With the search to find a new University of Minnesota president underway after Eric Kaler’s resignation announcement in July, former University leaders reflect on Kaler’s time in office and what they hope for in the new president.
According to former University president Kenneth Keller, who was in office from 1985 to 1988 and is currently a faculty member, Kaler’s resignation announcement was not a total surprise.
“Everybody always asks ‘is it a fun job?’ It is not a fun job. It is a job that is difficult in a lot of ways … it wears on you,” Keller said.
Keller said one of the job’s challenges is effectively communicating with students, faculty, regents, Minnesota residents and the State Legislature.
“Lots of things come into play and have to be balanced. You have to communicate with people; [it’s] probably the hardest part of the job,” he said.
Part of that work includes facilitating dialogue with faculty, including the Faculty Consultative Committee that serves as the University faculty’s governance and works closely with the president on University-wide issues.
“[Kaler] often showed up at FCC meetings with his sleeves rolled up,” said 2014–2015 FCC Chair Rebecca Ropers-Huilman. “I think actually that was a pretty good metaphor for, ‘okay, we’re going to get down to work here and we’re really going to engage.’”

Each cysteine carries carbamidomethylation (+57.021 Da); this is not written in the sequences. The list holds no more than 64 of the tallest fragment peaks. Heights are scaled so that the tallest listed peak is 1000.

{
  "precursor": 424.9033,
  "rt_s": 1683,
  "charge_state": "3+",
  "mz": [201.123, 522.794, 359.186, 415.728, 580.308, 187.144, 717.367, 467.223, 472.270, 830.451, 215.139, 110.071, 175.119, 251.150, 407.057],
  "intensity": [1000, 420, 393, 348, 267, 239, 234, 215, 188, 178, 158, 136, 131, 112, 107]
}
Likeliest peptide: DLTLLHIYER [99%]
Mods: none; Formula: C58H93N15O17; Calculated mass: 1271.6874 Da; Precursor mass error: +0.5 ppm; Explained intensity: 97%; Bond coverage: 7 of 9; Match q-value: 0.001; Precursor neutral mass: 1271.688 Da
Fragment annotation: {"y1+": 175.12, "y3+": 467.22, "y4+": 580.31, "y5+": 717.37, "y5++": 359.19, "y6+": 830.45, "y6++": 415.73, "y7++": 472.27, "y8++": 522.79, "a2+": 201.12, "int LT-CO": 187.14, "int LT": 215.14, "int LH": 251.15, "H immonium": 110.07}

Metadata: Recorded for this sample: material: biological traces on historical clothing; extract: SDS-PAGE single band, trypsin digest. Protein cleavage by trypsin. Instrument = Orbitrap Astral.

Christopher Cramer, who served as FCC chair during Kaler’s first year in office, said a new leader can be beneficial to the University.
“I think [Kaler] has made the right decision in the sense of he feels like he’s done what he can effectively do rather than just keep the train in motion,” Cramer said. “Handing it over to somebody else who is high energy and brings some new ideas will be good for the institution.”
Former University President Robert Bruininks, who served from 2002–2011, said the average tenure for the position nationwide falls between four and four-and-a-half years.
“Kaler has certainly held this position longer than the national average,” Bruininks said of Kaler’s eight-year contract.
After stepping down in July 2019, Kaler plans to assume a position alongside Keller in the Department of Chemical Engineering and Materials Science.
“We’re both going to be working here together. I told him that he can’t take my office when he returns to this department,” Keller joked.
The University’s 17th President
Since Kaler’s resignation announcement, faculty, administrators and students have been vocal about their wishes for the upcoming 17th University president.
“My advice to the new president is be lucky,” Keller said as he talked about the struggles of being president when trouble arises at the University.
Bruininks said he will not play a role in the search for a new president because he feels too close to the University’s issues as a former president himself, but hopes the next president will be a “focused leader” who listens to the University’s employees and students.
“I hope they look for a strong, experienced academic leader,” Bruininks said. “The first job of the president is to protect and advance the University’s mission.”
Ropers-Huilman said that communication with faculty governance will be key in the upcoming president’s administration.
“I think that administrators — even those with the best intentions and utmost integrity — are still human, and they can make mistakes,” Ropers-Huilman said. “I think that having faculty governance be a strong body that has active and regular communication with whomever we bring in as our next president will really be critical to the success of the institution going forward.”